For our final event of the day, we had the privilege of attending the National Alliance on Mental Illness Suicide Prevention & Self Injury talk with Michael Hollander and Greg Marley, something I believe Michelle McCormack (a local pediatrician heavily involved in making community-wide change) was pivotal in organizing. We learned about the nine-fold increase in risk for a suicide attempt for teens who have exhibited non suicidal self injury (NSSI) behaviors of which the most common is cutting. This included remaining calm when learning of said behaviors, educating communities about how best to handle these types of situations, validating (not condoning) the teen expressing these behaviors, and working to provide support and the proper care to help these teens thrive.

Lastly, I could not have asked for a better group to go through and share in this experience with. Our immediate bonding and connecting has continued to blossom in just two short days to include inside jokes, lots of laughter, and countless insightful conversations. I can’t wait for what’s next!

UNE’s weeklong Western Maine Rural Health Immersion Kicks-off

March 13th, 2017 by healthinnovation
Fifteen UNE healthcare students from the UNE College of Osteopathic Medicine and Accelerated Bachelors of Science in Nursing program gather on UNE's Portland campus before driving up to Western Maine for a weeklong rural health immersion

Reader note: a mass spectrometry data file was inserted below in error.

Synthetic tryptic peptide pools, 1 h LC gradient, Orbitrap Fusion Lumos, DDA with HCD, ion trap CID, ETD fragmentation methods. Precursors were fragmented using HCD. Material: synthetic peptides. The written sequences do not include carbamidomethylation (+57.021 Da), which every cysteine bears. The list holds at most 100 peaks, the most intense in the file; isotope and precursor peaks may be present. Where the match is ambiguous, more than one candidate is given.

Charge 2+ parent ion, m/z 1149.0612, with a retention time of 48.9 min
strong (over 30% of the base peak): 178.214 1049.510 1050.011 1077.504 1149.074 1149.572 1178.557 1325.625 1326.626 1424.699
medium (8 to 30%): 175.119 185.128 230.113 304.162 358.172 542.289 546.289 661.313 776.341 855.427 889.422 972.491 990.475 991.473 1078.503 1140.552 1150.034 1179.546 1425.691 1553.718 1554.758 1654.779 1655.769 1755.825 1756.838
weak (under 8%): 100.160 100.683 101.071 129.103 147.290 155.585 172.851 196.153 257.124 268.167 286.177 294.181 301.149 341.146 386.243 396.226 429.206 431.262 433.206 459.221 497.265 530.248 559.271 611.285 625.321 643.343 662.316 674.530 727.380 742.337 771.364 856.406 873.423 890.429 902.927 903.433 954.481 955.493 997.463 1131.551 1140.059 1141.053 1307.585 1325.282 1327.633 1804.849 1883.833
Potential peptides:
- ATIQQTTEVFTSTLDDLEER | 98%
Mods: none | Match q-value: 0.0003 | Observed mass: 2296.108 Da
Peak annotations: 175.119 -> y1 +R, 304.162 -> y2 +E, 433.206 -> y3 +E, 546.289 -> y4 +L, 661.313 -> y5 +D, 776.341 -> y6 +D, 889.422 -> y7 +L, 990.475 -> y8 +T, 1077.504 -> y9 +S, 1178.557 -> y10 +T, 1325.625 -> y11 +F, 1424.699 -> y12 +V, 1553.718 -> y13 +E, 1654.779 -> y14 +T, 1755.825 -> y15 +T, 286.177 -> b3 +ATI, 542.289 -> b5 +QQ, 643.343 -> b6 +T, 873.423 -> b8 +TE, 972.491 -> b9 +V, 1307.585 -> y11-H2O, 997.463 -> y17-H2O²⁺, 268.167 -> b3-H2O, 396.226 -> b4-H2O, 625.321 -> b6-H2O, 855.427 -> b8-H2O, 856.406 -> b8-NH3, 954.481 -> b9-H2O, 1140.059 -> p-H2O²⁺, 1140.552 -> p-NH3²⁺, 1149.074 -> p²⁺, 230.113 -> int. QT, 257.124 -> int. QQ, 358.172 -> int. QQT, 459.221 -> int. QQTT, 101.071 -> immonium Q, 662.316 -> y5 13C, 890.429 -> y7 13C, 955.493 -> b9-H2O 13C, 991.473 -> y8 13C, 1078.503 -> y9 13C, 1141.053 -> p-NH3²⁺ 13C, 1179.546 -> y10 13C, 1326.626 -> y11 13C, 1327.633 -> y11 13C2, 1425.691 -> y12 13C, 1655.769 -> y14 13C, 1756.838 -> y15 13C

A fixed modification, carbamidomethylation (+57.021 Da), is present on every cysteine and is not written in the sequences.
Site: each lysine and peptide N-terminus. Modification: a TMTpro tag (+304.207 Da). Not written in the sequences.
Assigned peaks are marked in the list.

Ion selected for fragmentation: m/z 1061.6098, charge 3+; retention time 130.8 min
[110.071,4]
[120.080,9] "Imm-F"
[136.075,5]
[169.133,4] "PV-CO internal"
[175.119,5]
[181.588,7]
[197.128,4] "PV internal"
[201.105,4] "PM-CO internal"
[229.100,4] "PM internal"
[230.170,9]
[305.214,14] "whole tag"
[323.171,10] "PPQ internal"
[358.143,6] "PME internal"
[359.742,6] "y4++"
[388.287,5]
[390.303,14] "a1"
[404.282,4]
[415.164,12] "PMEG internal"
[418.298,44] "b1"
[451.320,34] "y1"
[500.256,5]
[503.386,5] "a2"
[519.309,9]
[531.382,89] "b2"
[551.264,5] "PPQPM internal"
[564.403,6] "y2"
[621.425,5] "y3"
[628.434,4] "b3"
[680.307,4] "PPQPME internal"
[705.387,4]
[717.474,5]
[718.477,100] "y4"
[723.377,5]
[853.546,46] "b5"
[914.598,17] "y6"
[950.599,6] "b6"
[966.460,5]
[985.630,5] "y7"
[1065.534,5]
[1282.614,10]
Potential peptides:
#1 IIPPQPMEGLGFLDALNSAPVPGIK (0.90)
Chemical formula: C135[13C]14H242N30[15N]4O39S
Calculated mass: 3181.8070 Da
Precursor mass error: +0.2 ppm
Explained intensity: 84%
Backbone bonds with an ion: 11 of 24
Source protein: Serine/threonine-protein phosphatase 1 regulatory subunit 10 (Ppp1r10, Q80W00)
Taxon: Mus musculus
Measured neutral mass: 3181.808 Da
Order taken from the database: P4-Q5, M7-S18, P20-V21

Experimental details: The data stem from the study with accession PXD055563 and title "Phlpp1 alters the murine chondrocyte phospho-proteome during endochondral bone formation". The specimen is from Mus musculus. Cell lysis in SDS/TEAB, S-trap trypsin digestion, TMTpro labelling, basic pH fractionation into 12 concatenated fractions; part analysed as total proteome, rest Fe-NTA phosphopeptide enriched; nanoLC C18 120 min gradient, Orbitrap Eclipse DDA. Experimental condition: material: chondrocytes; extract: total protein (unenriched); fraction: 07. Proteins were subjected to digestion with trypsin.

Fifteen UNE healthcare students from the UNE College of Osteopathic Medicine and Accelerated Bachelors of Science in Nursing program gather on UNE’s Portland campus before driving up to Western Maine for a weeklong rural health immersion

Fifteen UNE health professions students are currently participating in a rural health immersion over their spring break in Franklin County, Maine.  The immersion experience is a part of a pipeline program with Maine’s Area Health Education Center (AHEC) program and UNE’s Center for Excellence in Health Innovation (CEHI) to address healthcare provider shortages in rural Maine.  This is the second immersion experience that the Maine AHEC and CEHI have provided for UNE students, last May a similar number of different students participated in a weeklong immersion in Aroostook County. The students have been split into five interprofessional teams consisting of a medical and nursing students.   The students are experiencing a variety of clinical and community activities in underserved areas in Franklin County.  Below are reflections from one team after the first day in Franklin County on March 12th, 2017.

Cynthia Mosher (ABSN Student)

Today has already been more than I could have asked for. It was a great ride into Wilton, our van was buzzing with conversation. After arriving at the hotel a few of us took a walk to Wilson lake, taking in the beautiful mountains and scenery.

Following dinner, we had a great conversation with Dr. Michelle McCormick and Tania Dawson, R.N. It was so nice to hear from local providers about what they feel are the struggles are within the community. Michelle was an excellent speaker and her passion for helping the community really comes through when she speaks. I loved hearing about the progress the community as a whole is making and what steps they are making to engage and help more people as well.